TABLE OF CONTENTS
BOOK SECTION SUMMARIES
How do you secure the software and hardware that make up a network, be it an enterprise email system or a power plant? This is the principal question addressed in this Section, and a major focus of most cybersecurity professionals in the technical community. The work can be tedious and uncertain; for example, reverse engineering the latest strain of malware. Or it can be simple and repetitive, like making sure users in a system change their passwords every three months. Information assurance includes writing secure software, deploying it safely, and managing it to minimize the risk of compromise. The key principles are Confidentiality (that the information on a computer remains secret), Integrity (meaning a system operates the way it is supposed to), and Availability (that the computer system is ready and able to function when needed).
When the computer systems of retail giant Target were breached in 2013, malware was able to enter the company’s point of sale systems not because of some “Mission Impossible”-style covert operation but because someone clicked on the wrong attachment. A third party company which supplied heating and ventilation control services to Target inadvertently disclosed login credentials to a billing website that sat on Target’s corporate network. Using this server as a launch pad, attackers were able to move their code onto POS systems around the country. Securing the third party vendor’s systems, as well as Target’s corporate network, against these sorts of attackers are information assurance challenges for which there are a broad array of standards and practices. Add to this the problem of building secure software, locating finding vulnerabilities to fix them in existing software, and managing information technology (IT) infrastructure, such as cloud email services, and you have a broad spectrum of highly relevant cybersecurity topics. Critical Infrastructure Protection (CIP) falls under this Section as well. Chapters in this Section discuss the internet-related vulnerabilities of cars and trucks, explore cybersecurity and information sharing at the state and local level, detail the liability of software developers in cyber attacks, and address the secure design and operation of industrial control systems.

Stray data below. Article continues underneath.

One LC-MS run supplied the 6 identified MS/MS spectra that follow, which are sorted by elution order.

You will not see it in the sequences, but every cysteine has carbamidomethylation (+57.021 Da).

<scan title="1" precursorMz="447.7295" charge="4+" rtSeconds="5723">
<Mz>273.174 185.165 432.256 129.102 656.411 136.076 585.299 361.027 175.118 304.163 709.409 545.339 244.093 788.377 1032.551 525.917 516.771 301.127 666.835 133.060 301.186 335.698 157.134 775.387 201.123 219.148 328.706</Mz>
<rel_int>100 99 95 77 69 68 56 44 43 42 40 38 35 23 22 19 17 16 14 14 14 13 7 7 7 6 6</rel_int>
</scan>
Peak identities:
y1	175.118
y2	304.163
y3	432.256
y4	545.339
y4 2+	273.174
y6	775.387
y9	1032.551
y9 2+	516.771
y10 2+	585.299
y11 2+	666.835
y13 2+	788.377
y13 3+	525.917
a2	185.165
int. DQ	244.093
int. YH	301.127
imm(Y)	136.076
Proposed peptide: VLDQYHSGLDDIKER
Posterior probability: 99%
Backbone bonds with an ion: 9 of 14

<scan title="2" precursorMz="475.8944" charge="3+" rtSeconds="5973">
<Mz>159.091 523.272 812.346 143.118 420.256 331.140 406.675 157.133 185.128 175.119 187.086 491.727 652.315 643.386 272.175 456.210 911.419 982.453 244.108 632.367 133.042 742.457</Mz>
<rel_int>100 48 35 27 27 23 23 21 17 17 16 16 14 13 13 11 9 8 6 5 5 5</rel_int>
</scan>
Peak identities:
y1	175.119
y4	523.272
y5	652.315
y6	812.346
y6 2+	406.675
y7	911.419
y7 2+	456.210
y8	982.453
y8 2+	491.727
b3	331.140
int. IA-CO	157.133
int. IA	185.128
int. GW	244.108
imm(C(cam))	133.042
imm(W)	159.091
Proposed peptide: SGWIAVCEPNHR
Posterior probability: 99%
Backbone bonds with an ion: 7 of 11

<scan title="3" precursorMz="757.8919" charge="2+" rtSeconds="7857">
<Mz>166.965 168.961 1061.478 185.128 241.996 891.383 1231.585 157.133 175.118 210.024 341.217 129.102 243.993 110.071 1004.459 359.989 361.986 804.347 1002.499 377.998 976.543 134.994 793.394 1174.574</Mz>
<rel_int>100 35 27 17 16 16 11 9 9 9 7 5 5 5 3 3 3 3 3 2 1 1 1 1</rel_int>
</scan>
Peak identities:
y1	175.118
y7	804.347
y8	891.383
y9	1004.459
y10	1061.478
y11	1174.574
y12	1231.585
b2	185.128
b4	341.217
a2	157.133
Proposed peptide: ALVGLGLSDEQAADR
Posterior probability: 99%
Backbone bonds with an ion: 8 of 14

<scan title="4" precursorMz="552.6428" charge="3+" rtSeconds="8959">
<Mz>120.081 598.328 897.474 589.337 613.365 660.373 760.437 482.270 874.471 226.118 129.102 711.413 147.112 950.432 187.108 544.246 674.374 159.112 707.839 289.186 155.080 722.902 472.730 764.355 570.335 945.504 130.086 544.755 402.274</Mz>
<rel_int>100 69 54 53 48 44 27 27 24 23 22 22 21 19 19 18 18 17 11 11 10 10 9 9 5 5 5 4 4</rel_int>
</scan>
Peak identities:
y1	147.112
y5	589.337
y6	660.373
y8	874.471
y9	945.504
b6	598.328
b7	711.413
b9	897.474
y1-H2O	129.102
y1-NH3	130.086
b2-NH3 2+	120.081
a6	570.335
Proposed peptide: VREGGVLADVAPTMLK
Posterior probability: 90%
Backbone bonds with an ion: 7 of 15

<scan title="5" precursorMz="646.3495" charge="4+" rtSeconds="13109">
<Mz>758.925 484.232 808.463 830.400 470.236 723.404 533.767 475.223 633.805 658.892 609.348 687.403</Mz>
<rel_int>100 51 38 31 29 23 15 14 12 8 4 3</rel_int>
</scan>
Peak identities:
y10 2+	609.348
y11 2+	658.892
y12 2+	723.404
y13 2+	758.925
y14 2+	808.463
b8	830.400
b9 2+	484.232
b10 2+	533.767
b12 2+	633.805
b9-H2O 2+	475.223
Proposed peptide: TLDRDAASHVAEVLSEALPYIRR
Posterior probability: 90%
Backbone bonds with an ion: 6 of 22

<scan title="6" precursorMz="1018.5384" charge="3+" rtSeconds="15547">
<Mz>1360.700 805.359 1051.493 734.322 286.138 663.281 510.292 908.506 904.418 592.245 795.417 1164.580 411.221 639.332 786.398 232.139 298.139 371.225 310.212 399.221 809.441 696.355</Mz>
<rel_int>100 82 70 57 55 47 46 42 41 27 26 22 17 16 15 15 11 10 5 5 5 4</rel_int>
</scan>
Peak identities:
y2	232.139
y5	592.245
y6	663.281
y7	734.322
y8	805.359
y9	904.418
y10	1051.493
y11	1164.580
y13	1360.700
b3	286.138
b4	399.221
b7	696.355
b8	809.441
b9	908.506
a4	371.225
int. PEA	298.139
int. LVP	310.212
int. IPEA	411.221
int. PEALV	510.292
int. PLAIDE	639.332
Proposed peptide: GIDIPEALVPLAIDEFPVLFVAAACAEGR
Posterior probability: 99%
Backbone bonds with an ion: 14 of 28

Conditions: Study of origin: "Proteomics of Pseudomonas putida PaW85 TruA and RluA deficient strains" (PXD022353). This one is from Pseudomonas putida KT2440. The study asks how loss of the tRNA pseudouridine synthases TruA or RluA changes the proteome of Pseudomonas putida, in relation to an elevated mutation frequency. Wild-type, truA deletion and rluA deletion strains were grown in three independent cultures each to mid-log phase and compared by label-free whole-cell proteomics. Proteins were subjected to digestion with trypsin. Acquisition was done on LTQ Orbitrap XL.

Military Cyber Operations (MCO) encompasses the acquisition and use of cyber capabilities for the strategic, operational, and tactical levels of conflict by states or non-state actors. This involves operations to find and develop exploits for vulnerabilities in software and the establishment of long-term access to systems in use by potential targets. At the strategic level, this could involve attacks against critical infrastructure such as nuclear weapons refining or heavy industrial facilities, while at the operational and tactical levels, military organizations may use cyber capabilities to target enemy logistics networks or air defense systems.
A well recognized set of cybersecurity issues is the one surrounding the development and use of cyber capabilities by states and non-state actors to injure or kill individuals and destroy data or equipment. This Section discusses not only the organizational and budgetary issues involved in U.S. military operations in cyberspace, but also the legal and normative constraints on all states and non-state actors. An emerging issue is the question of how the government acquires and uses software vulnerabilities. The Stuxnet attack on Iran’s centrifuge facility may be the most prominent example of a cyber weapon in use to date, but the potential for physically destructive attacks has so far remained small, largely because of the complexity involved in crafting the tools required.
This Section encompasses the organizations, policy and law related to deploying destructive digital or physical effects on target computer systems or defending against such. The chapters found here address the government’s purchase and use of zero-day software vulnerabilities, discuss how to organize and equip the military for both defensive and offensive cyber operations, highlight the negative impacts of overclassification, and detail a new way to think about the use of information in creating influence around the world.
Section IV – Military Cyber Operations
The Target and Home Depot data breaches were spectacular examples of a long-running effort by criminal groups to steal customer payment information. This game of cat and mouse between retailers and payment processors, on the one hand, and criminal groups on the other has been ongoing since the birth of the retail industry on the internet. The defensive efforts of firms to secure their systems is an information assurance challenge, the sort of issue dealt with in Section I, but the incentives for using secure systems and targeting the activities of their attackers are topics for Combatting Cyber Crime. Importantly, this Section does not deal with attacks that cause damage or harm people (a very small fraction of the total). In terms of the total cost of attacks to governments and individuals alike, cyber crime represents a far greater portion of the total than those addressed in the last Section in this book, Military Cyber Operations.